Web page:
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Northern Health concerned with rising, frequent new COVID-19 cases in region; urges no non-essential travel

Northern Health also advising no travel unless essential
Northern Health COVID-19 update. (via Northern Health)

While Northern Health wasn't included in strict orders aimed at two lower mainland health areas, the authority is concerned about rises of cases locally. 

In a statement dated today (Nov. 17), Northern Health states it's 'concerned with the upward trend and frequency of new cases and clusters in the region.' 

"Recent orders in the Fraser Valley issued by Provincial Health Officer Dr. Bonnie Henry to address cases in the Lower Mainland are not currently directed at Northern Health," the statement reads. 

"However, we need your support to avoid more stringent measures. We are encouraging against non-essential travel and are asking people to ensure they are following all of the current orders, guidance, and advice."

As of publication (2:30 p.m., Nov. 17)  there have been 518 positive tests for the virus in Northern Health since March, which includes 61 active cases, nine people hospitalized and all of whom are in critical care, and 454 recoveries.

Another major area of concern for the north is deaths from the virus. In a three-day span, there have been two deaths. 

The authority confirmed to PrinceGeorgeMatters that the fourth and fifth tragic passings were two residents living in the Rotary Manor in Dawson Creek, where a facility outbreak was declared on Nov. 2.

The victims were both men.

The outbreak was originally a single-staff case at Rotary Manor, but days later, Northern Health reported additional infections, totalling two staff and seven residents

The one reported on Friday (Nov. 13) by Provincial Health Officer Dr. Bonnie Henry was in his 70s, while the other reported by Health Minister Adrian Dix on Monday (Nov. 16) was in his 80s and was one of nine in total that passed on the weekend.

Northern Health has issued the following guidelines to help stop transmission and spread: 

  • Maintaining our social connections are important for our well-being. However, please keep your bubble small and limited to your household and a handful (up to six) close friends or family (your 'safe six')
  • When planning your holiday gathering, please avoid travel and choose to celebrate with individuals in your bubble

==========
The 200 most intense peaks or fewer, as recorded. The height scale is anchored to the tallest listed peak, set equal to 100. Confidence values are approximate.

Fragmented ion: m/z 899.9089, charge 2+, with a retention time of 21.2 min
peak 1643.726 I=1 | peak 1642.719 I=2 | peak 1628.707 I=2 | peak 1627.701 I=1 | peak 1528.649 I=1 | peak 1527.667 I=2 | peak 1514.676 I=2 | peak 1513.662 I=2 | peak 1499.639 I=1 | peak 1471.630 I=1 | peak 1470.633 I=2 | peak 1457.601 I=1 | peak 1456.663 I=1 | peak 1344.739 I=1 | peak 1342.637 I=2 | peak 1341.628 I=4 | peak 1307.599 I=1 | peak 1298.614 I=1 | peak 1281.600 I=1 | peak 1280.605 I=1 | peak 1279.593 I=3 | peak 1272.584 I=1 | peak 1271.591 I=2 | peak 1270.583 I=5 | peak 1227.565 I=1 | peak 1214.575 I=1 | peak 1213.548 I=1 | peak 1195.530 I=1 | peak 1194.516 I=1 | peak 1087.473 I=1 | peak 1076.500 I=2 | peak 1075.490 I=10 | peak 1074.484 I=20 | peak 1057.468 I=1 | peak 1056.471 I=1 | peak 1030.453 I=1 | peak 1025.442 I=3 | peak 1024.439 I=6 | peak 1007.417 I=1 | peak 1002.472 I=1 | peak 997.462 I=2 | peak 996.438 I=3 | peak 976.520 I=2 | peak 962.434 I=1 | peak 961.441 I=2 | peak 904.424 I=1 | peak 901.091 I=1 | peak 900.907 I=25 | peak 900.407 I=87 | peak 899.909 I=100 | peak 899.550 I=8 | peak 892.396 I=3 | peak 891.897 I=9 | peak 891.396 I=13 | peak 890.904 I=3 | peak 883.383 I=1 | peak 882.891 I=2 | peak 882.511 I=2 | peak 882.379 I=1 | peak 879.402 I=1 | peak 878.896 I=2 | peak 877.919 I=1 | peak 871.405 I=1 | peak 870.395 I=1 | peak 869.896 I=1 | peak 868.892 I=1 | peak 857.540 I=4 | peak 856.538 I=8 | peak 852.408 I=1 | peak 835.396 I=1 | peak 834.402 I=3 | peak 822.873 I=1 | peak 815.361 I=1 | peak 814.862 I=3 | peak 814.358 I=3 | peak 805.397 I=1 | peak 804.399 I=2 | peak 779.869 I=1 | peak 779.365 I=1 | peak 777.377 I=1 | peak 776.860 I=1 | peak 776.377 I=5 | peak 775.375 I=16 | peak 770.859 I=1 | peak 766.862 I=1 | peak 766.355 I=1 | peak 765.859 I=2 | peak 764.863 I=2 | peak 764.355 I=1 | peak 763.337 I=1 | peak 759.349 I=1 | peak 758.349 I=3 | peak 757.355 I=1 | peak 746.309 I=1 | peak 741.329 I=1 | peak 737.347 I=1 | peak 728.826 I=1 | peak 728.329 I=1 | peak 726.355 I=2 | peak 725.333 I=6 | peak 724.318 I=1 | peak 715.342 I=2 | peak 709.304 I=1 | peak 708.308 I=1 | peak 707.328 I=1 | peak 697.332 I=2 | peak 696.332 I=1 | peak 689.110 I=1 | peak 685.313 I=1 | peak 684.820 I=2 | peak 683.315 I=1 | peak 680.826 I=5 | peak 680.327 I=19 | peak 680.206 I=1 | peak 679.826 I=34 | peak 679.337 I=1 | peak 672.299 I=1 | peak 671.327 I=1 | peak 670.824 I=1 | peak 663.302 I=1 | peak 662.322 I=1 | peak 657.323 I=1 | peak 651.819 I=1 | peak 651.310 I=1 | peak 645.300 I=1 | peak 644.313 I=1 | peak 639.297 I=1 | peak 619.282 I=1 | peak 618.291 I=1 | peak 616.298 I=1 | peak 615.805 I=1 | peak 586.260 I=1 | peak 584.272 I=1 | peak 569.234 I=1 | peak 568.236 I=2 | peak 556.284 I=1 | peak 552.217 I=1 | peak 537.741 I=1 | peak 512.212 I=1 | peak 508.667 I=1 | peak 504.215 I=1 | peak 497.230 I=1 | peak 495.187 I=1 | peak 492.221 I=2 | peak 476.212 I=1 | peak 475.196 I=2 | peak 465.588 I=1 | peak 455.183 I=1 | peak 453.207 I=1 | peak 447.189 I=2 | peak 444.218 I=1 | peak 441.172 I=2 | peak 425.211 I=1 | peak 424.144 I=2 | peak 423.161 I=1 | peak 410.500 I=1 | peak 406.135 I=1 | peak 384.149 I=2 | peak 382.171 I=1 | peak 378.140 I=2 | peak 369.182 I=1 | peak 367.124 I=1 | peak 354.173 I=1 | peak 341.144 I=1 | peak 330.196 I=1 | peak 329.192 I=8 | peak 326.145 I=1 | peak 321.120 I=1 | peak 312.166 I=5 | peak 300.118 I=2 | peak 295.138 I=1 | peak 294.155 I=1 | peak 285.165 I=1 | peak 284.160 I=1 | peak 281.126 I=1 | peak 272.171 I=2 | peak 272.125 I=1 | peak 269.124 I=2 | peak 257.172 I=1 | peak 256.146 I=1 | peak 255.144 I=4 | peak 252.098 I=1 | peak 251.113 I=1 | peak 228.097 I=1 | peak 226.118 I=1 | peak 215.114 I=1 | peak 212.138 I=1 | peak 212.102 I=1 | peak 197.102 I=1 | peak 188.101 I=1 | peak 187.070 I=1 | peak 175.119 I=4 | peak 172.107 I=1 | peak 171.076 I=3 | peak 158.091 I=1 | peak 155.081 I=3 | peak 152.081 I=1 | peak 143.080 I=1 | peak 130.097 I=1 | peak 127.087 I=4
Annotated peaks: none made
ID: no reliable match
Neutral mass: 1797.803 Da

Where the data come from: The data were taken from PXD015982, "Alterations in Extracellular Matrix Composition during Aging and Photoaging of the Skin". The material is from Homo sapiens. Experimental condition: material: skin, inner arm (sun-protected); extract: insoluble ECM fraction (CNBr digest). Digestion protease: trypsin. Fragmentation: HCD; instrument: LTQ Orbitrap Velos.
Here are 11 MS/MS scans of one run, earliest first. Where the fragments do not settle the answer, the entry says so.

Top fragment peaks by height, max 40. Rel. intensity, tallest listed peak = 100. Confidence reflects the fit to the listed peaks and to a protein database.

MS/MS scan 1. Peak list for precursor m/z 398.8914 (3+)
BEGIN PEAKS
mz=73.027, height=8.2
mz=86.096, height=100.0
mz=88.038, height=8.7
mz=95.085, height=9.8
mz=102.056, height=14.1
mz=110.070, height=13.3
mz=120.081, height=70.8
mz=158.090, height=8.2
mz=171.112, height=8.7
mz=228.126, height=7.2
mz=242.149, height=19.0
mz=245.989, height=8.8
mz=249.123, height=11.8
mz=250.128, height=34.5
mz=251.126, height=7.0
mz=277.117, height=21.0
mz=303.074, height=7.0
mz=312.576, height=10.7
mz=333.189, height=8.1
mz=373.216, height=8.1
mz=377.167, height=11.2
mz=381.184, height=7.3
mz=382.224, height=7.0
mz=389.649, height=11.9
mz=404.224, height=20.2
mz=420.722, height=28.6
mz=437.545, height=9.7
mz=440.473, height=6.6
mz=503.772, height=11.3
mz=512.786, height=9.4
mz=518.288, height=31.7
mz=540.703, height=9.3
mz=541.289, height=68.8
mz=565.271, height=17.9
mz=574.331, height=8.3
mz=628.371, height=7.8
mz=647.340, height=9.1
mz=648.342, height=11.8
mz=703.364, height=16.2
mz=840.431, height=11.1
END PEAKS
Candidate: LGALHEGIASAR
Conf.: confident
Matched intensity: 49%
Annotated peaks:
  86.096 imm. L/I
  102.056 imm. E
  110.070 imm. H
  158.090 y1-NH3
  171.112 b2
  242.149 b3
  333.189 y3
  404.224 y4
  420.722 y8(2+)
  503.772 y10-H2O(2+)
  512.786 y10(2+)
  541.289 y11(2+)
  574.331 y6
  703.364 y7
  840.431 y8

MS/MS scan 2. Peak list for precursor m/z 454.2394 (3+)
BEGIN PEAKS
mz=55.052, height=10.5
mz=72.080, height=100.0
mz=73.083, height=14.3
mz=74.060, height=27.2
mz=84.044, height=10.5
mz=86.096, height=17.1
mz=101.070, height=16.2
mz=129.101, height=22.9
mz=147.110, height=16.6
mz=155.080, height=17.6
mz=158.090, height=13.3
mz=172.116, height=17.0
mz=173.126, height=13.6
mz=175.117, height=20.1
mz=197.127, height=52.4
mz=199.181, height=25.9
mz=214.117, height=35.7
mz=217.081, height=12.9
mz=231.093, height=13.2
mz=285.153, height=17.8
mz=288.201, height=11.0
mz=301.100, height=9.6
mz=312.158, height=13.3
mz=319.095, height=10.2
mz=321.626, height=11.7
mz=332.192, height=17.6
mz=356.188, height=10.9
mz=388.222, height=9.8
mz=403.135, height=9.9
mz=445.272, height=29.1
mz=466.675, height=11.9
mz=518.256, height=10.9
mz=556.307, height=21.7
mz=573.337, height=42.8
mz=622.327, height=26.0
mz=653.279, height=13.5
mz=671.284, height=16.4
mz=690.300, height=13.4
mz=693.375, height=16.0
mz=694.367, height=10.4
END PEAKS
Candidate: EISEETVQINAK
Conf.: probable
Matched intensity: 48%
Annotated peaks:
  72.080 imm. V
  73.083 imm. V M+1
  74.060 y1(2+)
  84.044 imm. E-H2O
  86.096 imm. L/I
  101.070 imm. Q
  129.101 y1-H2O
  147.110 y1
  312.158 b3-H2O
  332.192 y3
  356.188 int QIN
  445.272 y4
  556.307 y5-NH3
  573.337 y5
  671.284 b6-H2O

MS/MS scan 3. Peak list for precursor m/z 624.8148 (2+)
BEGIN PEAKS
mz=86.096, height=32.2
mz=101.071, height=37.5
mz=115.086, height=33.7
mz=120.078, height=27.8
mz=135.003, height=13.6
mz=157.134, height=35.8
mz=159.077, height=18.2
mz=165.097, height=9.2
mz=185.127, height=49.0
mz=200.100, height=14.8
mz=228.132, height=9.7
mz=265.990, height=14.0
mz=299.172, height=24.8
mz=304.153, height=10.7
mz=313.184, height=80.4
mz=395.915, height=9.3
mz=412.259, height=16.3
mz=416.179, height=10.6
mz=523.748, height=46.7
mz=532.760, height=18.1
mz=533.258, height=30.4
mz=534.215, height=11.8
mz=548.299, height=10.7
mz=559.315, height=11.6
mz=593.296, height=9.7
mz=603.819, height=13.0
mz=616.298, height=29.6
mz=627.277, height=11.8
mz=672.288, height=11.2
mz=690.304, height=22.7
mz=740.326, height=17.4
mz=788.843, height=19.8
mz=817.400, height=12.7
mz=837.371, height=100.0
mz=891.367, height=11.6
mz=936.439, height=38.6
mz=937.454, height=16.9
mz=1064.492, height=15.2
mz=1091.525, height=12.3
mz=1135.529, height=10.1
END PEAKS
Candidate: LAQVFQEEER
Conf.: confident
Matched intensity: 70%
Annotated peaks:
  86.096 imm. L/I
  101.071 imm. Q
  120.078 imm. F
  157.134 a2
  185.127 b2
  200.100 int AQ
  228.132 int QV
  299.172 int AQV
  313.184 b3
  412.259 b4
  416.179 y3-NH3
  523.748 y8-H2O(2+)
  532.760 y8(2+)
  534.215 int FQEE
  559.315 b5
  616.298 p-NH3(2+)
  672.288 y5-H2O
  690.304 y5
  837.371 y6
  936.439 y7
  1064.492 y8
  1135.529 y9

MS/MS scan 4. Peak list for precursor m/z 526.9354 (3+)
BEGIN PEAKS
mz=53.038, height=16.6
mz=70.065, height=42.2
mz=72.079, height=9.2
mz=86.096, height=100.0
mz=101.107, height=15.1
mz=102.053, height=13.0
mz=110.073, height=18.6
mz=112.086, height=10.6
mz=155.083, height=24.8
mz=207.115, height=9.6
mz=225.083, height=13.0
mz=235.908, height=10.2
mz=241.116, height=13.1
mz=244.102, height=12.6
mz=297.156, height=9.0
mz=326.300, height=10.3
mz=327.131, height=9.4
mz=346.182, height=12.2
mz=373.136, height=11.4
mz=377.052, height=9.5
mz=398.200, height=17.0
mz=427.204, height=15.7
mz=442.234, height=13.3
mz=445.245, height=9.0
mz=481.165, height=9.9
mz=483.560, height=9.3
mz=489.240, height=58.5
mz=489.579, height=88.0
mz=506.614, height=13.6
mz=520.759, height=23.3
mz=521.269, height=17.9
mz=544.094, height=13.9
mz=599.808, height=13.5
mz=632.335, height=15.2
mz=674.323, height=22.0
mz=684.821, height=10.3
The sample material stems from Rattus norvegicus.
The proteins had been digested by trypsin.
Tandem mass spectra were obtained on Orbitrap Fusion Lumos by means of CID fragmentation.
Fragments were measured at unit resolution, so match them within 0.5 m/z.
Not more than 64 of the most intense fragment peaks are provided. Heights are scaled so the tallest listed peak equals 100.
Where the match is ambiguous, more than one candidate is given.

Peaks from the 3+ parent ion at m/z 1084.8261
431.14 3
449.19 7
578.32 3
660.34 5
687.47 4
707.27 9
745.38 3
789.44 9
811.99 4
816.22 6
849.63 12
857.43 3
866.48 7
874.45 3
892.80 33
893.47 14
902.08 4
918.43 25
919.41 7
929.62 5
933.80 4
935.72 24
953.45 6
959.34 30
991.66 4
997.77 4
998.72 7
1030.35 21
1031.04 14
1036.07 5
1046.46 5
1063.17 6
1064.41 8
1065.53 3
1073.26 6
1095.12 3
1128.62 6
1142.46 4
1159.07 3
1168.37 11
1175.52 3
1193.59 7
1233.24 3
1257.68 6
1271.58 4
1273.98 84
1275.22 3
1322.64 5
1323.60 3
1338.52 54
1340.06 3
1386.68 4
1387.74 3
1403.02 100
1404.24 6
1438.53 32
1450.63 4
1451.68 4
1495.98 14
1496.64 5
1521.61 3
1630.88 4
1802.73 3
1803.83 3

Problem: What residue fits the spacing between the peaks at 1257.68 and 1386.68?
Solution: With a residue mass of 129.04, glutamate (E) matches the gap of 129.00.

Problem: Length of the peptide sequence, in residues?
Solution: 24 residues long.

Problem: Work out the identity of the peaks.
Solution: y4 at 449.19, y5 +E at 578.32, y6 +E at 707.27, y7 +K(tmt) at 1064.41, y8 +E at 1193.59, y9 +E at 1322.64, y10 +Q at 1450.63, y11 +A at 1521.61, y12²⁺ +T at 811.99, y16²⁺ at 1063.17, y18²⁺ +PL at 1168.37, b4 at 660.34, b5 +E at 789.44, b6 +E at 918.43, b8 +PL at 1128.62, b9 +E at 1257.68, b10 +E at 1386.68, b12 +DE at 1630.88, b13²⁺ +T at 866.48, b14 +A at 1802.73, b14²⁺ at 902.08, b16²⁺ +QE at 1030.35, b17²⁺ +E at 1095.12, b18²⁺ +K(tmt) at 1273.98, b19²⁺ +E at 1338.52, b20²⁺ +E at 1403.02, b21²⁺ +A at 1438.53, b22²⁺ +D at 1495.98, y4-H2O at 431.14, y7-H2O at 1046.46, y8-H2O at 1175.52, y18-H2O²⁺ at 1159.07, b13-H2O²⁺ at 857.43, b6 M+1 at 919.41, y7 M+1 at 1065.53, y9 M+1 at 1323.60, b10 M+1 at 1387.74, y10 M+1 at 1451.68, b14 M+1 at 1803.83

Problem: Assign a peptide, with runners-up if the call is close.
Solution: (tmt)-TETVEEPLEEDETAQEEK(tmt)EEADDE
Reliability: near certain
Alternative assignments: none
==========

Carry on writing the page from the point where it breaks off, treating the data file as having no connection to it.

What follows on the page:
• Physical distancing measures are especially challenging for young people. It is important they also keep their bubble small and, as much as possible, limit their interactions to a close group of friends from within their school cohort
  • Essential workers, such as health-care workers and teachers, play a critical role in our communities and therefore it is imperative they also keep their bubble small
  • Remember: The provincial health officer’s orders to household gatherings applies province-wide. This means no more than six people from outside your household bubble should gather in your home

Dr. Henry issued regional restrictions on Nov. 7, when a surge of cases began in the province, mainly in Fraser Health and Vancouver Coastal Health. 

The orders focus on social gatherings, travel, group physical activities, indoor group activities and workplaces in those two authorities, Henry said. 

"Right now, it is very important that everyone in these areas of Vancouver Coastal and Fraser Health significantly reduce their social interactions," she said on Nov. 7.

"There are to be no social gatherings of any size with anyone other than your immediate household."

The new order includes indoor gatherings of fewer than 50 people, even in controlled settings, so it supersedes the province's mass-gathering order that it has had in place for some time.

"Funerals and weddings may proceed with your immediate household but there are to be no associated receptions inside or outside your home or at any public or community-based venues," she said. 

"This is a time-limited order but this is what we need to do now."

Those restrictions are set to end on Nov. 23 at noon. 

- with files from Kyle Balzer, PrinceGeorgeMatters, and Glen Kordstrom, Business In Vancouver